US: ‘Raped and Pillaged’ Maui Fire Survivors Describe Nighttime Looting, Botched Supply Drops

The death count just keeps going up, and it is being reported that these were the deadliest fires in the United States in more than 100 years. 

In addition, Hawaii Governor Josh Green is telling us that this was actually “the largest natural disaster” that his state has ever experienced.  More than 2,700 structures have been burned down in Lahaina alone, and it is estimated that the value of the property that has been destroyed is over 5 billion dollars. 

As reports, Maui residents are becoming increasingly desperate for local leadership to take control of the emergency response to the catastrophic fires that levelled parts of the Hawaiian island and left at least 93 dead.

While rescue crews made their way across the island with water, food, and first aid, locals told Insider supply drops were being rerouted and anguished residents were taking matters into their own hands.

“There’s some police presence. There’s some small military presence, but at night, people are being robbed at gunpoint,” Matt Robb, a co-owner of a Lāhainā bar called The Dirty Monkey, told Insider.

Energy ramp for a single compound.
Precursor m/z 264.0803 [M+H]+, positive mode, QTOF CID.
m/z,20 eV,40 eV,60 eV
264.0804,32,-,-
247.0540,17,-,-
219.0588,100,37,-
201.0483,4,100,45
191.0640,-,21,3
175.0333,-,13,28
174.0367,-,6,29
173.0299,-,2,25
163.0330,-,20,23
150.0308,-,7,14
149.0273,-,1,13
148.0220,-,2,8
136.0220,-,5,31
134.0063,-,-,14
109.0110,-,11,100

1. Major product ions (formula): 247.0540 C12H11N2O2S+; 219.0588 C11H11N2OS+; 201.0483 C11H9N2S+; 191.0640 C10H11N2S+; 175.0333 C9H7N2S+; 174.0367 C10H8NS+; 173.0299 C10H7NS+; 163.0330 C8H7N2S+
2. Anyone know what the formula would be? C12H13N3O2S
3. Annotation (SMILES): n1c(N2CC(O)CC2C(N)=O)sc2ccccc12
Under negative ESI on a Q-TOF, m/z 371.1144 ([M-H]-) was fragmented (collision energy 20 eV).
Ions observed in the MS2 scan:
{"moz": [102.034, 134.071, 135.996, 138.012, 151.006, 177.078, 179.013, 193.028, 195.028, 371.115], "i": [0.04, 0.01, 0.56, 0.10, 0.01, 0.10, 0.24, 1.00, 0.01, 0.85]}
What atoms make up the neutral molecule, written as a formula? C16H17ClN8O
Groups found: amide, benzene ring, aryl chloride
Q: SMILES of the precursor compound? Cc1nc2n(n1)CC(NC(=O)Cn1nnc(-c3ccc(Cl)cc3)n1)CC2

“People are raped and pillaged. I mean, they’re going through houses – and then by day, it’s hunky-dory. So where is the support? I don’t think our government and our leaders, at this point, know how to handle this or what to do.”

The Honolulu Star-Advertiser reported a riot nearly broke out between police and about 100 residents after officers closed off access to a highway leading to Lāhainā, one of the hardest-hit areas on the island, preventing people from returning home to gather items that could be salvaged.

Members of the staff of The Dirty Monkey said they had been coordinating with local authorities and community members, organizing and trying to direct supply drops and shipments of essential medications such as insulin to families in need.

Kami Irwin, a Maui resident helping to coordinate relief efforts at the Maui Brewing Co. location in Kihei, told Insider that locals were working around the clock, forgoing sleep and creating neighbourhood patrols to help keep each other safe and find essentials such as clean drinking water and medications.

Residents told Insider they believed the mayor, who has offered limited public comments regarding the tragedy, had floundered in response to the emergency.

“I think it’s the mayor’s fault,” Aivazian said.

“If he would’ve asked, they had Marines, Coast Guards sitting there waiting, ready to go, and he didn’t send them over. Why wouldn’t the feds send them over? The mayor didn’t ask and the governor didn’t push. I mean, what the hell are they doing over there? They’re just hanging out at the beach.”

We have never seen anything quite like this before, and, as Michael Snyder remarks, the following are 8 questions that we should all be asking about the fires in Hawaii right now…

Click here to read more.


Zero Hedge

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